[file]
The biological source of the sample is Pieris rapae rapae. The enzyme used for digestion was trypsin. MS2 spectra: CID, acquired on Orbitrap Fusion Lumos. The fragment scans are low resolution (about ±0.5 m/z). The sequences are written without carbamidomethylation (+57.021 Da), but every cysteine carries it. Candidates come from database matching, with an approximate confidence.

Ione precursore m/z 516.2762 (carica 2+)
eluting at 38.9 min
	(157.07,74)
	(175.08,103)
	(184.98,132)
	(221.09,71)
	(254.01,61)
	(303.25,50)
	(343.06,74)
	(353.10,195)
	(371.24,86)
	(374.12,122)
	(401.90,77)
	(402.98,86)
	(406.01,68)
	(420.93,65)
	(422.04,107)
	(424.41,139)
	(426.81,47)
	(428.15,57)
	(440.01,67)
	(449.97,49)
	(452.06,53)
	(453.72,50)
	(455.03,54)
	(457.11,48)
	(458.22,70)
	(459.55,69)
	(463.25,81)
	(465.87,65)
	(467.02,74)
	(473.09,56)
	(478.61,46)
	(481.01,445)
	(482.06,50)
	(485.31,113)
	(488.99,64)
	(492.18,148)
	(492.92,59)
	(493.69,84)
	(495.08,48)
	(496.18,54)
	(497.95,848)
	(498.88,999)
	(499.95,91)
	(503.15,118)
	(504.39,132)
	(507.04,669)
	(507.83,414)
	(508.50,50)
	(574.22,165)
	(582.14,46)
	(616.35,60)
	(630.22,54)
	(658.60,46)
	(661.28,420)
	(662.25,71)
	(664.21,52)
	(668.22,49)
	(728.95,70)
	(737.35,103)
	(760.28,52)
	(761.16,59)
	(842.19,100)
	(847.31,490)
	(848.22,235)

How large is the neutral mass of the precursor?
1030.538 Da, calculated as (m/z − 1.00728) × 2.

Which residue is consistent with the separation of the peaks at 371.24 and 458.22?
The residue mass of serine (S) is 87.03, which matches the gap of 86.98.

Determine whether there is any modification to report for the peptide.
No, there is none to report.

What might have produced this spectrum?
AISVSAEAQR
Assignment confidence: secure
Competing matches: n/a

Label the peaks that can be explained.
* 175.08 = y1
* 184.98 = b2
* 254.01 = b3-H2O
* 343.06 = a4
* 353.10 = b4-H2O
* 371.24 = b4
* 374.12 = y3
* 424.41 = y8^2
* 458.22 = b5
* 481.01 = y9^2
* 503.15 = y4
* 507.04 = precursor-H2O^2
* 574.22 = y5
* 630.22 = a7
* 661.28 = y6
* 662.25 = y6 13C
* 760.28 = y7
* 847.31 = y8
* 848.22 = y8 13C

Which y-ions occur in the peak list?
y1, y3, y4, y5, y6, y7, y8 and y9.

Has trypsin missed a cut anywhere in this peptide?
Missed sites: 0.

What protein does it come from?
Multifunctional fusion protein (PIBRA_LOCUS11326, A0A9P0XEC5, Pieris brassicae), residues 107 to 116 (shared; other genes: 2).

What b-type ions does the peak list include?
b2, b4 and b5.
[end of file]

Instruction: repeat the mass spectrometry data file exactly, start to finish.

The biological source of the sample is Pieris rapae rapae. The enzyme used for digestion was trypsin. MS2 spectra: CID, acquired on Orbitrap Fusion Lumos. The fragment scans are low resolution (about ±0.5 m/z). The sequences are written without carbamidomethylation (+57.021 Da), but every cysteine carries it. Candidates come from database matching, with an approximate confidence.

Ione precursore m/z 516.2762 (carica 2+)
eluting at 38.9 min
	(157.07,74)
	(175.08,103)
	(184.98,132)
	(221.09,71)
	(254.01,61)
	(303.25,50)
	(343.06,74)
	(353.10,195)
	(371.24,86)
	(374.12,122)
	(401.90,77)
	(402.98,86)
	(406.01,68)
	(420.93,65)
	(422.04,107)
	(424.41,139)
	(426.81,47)
	(428.15,57)
	(440.01,67)
	(449.97,49)
	(452.06,53)
	(453.72,50)
	(455.03,54)
	(457.11,48)
	(458.22,70)
	(459.55,69)
	(463.25,81)
	(465.87,65)
	(467.02,74)
	(473.09,56)
	(478.61,46)
	(481.01,445)
	(482.06,50)
	(485.31,113)
	(488.99,64)
	(492.18,148)
	(492.92,59)
	(493.69,84)
	(495.08,48)
	(496.18,54)
	(497.95,848)
	(498.88,999)
	(499.95,91)
	(503.15,118)
	(504.39,132)
	(507.04,669)
	(507.83,414)
	(508.50,50)
	(574.22,165)
	(582.14,46)
	(616.35,60)
	(630.22,54)
	(658.60,46)
	(661.28,420)
	(662.25,71)
	(664.21,52)
	(668.22,49)
	(728.95,70)
	(737.35,103)
	(760.28,52)
	(761.16,59)
	(842.19,100)
	(847.31,490)
	(848.22,235)

How large is the neutral mass of the precursor?
1030.538 Da, calculated as (m/z − 1.00728) × 2.

Which residue is consistent with the separation of the peaks at 371.24 and 458.22?
The residue mass of serine (S) is 87.03, which matches the gap of 86.98.

Determine whether there is any modification to report for the peptide.
No, there is none to report.

What might have produced this spectrum?
AISVSAEAQR
Assignment confidence: secure
Competing matches: n/a

Label the peaks that can be explained.
* 175.08 = y1
* 184.98 = b2
* 254.01 = b3-H2O
* 343.06 = a4
* 353.10 = b4-H2O
* 371.24 = b4
* 374.12 = y3
* 424.41 = y8^2
* 458.22 = b5
* 481.01 = y9^2
* 503.15 = y4
* 507.04 = precursor-H2O^2
* 574.22 = y5
* 630.22 = a7
* 661.28 = y6
* 662.25 = y6 13C
* 760.28 = y7
* 847.31 = y8
* 848.22 = y8 13C

Which y-ions occur in the peak list?
y1, y3, y4, y5, y6, y7, y8 and y9.

Has trypsin missed a cut anywhere in this peptide?
Missed sites: 0.

What protein does it come from?
Multifunctional fusion protein (PIBRA_LOCUS11326, A0A9P0XEC5, Pieris brassicae), residues 107 to 116 (shared; other genes: 2).

What b-type ions does the peak list include?
b2, b4 and b5.